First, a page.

In such a situation, we would dismiss the current action and allow the Oares to file the necessary petition in the probate court. However, both parties characterized this matter as a claim rather than a probate matter.9 Had the characterization been accurate, the outcome of the appeal would have turned on the definition of a “claim.” Instead, this Court recognizes that, to harmonize the breach of contract action with the purpose of the Probate Code, the action is properly characterized as a probate matter rather than a claim. Therefore, due to the overall uncertainty as to the characterization of this action and because the probate court is aware of this action, we remand to the trial court with instructions to transfer this matter to the St. Joseph County Probate Court to be dealt with in accordance with our opinion herein.
Reversed and remanded.
1. Oral argument was heard on this case on April 17, 2007, in Indianapolis. We commend counsel on the quality of their written and oral advocacy.
2. The Oares assert they took this action as a prophylactic measure.
3. Wells Fargo also filed a 12(B)(6) motion to dismiss for failure to state a claim upon which relief can be granted, which was also denied by the trial court. However, neither Wells Fargo nor the Estate seek review of the denial of the 12(B)(6) motion.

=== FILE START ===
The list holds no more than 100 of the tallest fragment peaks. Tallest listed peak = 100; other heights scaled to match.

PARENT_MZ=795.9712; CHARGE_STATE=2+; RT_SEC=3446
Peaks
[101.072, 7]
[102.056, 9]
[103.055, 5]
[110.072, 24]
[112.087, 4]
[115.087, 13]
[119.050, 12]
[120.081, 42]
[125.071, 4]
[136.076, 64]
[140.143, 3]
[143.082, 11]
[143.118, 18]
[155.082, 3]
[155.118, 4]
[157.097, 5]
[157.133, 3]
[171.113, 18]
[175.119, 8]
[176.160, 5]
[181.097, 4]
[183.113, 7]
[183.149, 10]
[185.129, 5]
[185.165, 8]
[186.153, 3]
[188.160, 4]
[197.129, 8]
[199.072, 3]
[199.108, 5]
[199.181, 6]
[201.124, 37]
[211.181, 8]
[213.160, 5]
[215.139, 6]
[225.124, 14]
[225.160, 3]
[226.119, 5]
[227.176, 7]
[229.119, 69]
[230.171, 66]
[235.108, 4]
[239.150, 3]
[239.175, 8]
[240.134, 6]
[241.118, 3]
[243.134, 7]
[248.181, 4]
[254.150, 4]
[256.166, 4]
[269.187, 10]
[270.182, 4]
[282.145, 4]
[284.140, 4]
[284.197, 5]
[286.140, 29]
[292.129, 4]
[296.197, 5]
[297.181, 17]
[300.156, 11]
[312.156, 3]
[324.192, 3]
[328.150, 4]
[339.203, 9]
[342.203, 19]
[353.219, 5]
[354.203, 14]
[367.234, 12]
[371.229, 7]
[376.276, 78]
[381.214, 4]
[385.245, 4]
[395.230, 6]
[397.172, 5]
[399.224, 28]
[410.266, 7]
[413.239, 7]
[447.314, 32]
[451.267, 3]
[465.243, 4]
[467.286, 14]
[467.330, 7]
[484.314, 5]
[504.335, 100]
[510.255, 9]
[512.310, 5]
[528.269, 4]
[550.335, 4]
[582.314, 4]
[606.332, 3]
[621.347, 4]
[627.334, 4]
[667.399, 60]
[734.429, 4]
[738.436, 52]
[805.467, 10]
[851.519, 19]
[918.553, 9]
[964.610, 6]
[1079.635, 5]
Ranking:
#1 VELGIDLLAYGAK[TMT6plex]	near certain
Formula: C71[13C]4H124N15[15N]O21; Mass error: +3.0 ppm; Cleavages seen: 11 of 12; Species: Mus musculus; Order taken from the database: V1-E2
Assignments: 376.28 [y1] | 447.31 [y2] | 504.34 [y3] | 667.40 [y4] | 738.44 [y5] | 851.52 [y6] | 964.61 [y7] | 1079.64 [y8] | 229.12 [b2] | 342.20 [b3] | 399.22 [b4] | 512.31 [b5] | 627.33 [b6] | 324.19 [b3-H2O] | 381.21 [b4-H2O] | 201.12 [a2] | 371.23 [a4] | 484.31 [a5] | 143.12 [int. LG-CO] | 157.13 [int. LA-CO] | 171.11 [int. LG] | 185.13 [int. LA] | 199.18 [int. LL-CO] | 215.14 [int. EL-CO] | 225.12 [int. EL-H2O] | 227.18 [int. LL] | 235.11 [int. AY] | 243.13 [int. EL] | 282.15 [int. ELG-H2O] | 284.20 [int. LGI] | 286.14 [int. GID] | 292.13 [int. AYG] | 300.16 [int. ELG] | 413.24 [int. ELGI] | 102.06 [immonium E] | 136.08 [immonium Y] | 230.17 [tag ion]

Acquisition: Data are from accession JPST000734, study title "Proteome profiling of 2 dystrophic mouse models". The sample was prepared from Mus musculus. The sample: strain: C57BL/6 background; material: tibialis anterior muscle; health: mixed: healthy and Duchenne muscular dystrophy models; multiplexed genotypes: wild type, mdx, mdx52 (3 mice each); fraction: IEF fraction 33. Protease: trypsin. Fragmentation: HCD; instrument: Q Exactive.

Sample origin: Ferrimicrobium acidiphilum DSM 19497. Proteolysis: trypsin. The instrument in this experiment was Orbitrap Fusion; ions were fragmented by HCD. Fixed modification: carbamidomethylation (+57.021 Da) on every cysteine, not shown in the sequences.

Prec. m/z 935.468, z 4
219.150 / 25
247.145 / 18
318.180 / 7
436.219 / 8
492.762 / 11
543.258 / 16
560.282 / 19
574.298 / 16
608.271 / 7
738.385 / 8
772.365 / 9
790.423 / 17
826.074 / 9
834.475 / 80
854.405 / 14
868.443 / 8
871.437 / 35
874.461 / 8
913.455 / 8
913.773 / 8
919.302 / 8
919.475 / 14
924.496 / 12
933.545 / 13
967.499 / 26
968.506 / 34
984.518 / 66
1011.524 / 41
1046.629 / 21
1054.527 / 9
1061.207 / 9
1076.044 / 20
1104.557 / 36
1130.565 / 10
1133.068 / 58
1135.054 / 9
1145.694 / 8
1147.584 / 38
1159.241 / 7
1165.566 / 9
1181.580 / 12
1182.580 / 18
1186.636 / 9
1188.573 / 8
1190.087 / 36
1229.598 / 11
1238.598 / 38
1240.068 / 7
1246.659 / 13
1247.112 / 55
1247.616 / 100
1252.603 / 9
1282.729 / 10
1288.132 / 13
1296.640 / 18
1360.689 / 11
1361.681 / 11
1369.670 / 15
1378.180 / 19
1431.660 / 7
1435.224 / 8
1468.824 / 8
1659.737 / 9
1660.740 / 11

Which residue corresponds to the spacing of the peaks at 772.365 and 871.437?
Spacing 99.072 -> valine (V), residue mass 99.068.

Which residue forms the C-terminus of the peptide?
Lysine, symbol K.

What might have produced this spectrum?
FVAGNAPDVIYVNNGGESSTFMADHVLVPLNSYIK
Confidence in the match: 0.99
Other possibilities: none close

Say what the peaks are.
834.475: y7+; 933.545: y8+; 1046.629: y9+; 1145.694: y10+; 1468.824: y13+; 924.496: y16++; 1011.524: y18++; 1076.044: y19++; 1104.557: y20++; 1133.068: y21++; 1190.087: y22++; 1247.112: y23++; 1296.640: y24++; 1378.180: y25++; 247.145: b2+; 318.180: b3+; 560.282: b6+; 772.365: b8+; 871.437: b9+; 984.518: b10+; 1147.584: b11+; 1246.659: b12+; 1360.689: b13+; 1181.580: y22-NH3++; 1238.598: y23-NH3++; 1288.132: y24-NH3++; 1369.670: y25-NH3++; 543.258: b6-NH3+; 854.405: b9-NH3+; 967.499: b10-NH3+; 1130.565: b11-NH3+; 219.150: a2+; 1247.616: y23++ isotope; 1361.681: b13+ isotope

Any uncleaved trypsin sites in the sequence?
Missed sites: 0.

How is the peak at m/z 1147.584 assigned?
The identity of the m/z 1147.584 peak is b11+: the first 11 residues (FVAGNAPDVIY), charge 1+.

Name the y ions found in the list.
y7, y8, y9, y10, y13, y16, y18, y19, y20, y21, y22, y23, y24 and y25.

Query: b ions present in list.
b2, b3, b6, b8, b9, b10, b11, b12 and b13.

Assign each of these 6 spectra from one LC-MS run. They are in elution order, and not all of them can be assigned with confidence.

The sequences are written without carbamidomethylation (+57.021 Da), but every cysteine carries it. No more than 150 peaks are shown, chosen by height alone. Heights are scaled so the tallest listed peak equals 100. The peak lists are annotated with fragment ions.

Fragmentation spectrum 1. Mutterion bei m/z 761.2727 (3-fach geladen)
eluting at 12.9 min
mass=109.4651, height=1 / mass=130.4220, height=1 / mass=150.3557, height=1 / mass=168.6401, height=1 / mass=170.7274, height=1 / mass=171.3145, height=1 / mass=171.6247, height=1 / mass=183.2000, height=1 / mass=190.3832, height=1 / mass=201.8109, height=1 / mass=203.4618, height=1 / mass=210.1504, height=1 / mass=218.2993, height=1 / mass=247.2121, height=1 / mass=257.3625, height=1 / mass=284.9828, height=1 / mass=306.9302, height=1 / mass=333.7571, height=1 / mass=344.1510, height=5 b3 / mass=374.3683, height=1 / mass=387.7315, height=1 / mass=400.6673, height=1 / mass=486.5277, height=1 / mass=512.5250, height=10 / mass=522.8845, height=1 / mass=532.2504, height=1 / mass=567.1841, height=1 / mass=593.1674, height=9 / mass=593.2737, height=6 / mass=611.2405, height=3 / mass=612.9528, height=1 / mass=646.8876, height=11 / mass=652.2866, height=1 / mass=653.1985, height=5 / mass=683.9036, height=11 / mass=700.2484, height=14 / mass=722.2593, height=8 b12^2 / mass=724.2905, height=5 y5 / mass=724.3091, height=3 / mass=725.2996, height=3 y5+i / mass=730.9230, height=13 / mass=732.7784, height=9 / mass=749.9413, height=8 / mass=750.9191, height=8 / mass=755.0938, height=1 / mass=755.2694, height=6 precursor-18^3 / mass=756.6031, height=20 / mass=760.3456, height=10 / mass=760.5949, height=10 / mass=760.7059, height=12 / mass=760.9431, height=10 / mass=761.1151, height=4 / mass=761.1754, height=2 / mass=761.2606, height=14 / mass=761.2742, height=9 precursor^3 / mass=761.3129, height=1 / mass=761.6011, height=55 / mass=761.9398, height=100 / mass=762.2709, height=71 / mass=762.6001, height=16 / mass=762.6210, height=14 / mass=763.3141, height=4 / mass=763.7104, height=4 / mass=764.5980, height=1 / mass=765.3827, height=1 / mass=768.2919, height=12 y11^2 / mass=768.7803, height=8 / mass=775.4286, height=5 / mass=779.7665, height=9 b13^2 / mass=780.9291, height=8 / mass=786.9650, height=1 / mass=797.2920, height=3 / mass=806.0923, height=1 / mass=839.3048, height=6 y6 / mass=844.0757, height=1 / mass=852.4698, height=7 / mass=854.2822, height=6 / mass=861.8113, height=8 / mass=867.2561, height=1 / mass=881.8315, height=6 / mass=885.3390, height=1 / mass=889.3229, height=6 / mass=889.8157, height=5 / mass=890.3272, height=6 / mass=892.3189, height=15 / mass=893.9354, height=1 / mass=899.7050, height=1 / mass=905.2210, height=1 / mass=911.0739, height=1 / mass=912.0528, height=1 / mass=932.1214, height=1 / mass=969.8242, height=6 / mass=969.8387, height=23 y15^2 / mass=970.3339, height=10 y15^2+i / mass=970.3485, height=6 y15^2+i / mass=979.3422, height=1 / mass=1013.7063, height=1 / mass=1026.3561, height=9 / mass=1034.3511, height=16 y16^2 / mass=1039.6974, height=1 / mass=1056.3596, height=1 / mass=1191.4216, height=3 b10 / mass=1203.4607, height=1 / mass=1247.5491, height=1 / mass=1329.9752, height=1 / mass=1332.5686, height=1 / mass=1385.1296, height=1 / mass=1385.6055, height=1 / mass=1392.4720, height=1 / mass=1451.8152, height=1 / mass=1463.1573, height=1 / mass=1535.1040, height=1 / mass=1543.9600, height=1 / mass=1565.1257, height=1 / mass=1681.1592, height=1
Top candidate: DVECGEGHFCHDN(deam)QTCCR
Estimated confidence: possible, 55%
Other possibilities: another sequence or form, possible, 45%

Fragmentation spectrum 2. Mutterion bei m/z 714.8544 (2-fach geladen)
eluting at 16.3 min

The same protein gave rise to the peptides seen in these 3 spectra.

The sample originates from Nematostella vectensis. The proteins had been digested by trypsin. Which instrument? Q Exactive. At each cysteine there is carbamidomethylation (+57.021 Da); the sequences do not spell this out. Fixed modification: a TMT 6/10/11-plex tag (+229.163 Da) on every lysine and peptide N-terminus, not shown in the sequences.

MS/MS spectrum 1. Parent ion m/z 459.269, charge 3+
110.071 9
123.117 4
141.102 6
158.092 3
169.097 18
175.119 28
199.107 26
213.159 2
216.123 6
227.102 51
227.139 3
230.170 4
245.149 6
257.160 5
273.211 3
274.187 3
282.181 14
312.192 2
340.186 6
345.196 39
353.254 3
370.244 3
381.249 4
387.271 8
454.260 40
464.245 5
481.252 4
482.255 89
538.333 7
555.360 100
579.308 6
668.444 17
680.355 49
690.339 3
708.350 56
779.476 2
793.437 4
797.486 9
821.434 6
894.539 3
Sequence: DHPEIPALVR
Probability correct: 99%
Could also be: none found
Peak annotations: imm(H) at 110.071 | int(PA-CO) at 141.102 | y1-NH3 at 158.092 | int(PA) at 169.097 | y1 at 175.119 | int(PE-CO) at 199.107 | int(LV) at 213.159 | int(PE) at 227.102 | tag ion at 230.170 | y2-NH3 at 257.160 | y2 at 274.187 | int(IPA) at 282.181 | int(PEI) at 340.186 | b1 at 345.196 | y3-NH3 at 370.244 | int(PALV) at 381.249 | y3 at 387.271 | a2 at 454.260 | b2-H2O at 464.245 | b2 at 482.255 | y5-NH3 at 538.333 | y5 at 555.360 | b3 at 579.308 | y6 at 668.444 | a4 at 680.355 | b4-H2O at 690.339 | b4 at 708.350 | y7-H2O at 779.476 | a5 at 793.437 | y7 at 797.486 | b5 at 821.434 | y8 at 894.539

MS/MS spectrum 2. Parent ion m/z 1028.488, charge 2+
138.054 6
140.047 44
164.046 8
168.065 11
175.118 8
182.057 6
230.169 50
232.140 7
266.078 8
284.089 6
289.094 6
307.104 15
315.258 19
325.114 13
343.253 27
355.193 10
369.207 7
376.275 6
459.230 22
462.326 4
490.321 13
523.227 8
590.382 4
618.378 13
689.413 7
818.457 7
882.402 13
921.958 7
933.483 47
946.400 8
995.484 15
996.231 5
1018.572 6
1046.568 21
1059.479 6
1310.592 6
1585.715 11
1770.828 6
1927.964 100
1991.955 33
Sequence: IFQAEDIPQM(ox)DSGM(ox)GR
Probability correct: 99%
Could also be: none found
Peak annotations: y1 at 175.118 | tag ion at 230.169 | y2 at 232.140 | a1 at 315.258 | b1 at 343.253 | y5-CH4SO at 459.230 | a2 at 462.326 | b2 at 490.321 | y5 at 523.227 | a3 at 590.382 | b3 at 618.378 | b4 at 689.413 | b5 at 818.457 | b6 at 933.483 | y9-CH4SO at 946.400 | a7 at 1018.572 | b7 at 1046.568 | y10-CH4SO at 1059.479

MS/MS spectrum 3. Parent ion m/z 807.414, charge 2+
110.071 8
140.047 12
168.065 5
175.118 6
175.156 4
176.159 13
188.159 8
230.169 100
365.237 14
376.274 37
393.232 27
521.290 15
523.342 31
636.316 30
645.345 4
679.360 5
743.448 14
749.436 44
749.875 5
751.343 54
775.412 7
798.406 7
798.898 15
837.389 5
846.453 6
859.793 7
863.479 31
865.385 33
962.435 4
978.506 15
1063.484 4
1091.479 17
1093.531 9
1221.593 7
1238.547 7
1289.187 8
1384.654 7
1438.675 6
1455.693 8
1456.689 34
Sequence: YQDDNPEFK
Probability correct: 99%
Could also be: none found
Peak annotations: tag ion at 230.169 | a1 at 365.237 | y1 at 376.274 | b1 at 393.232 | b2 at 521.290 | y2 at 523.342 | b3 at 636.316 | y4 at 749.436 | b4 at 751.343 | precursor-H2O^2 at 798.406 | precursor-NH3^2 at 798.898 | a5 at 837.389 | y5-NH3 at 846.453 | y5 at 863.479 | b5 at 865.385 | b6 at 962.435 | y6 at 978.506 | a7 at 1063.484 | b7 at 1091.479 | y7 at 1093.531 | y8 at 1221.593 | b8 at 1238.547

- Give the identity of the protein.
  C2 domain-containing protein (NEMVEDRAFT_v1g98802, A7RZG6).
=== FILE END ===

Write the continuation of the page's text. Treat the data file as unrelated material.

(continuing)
4. Subsection (e) of I.C. 29-1-7-7 provides: Notice under subsection (d) [requiring the personal representative to serve notice on each creditor of the decedent] shall be served within one (1) month after the first publication of notice under subsection (a) [publication of administration by the clerk of the court] or as soon as possible after the elapse of one (1) month. If the personal representative or the personal representative's agent fails to give notice to a known or reasonably ascertainable creditor of the decedent under subsection (d) within one (1) month after the first publication of notice under subsection (a), the period during which the creditor may submit a claim against the estate includes an additional period ending two (2) months after the date notice is given to the creditor under subsection (d). However, a claim filed under IC 29-1-14-1(a) more than nine (9) months after the death of the decedent is barred.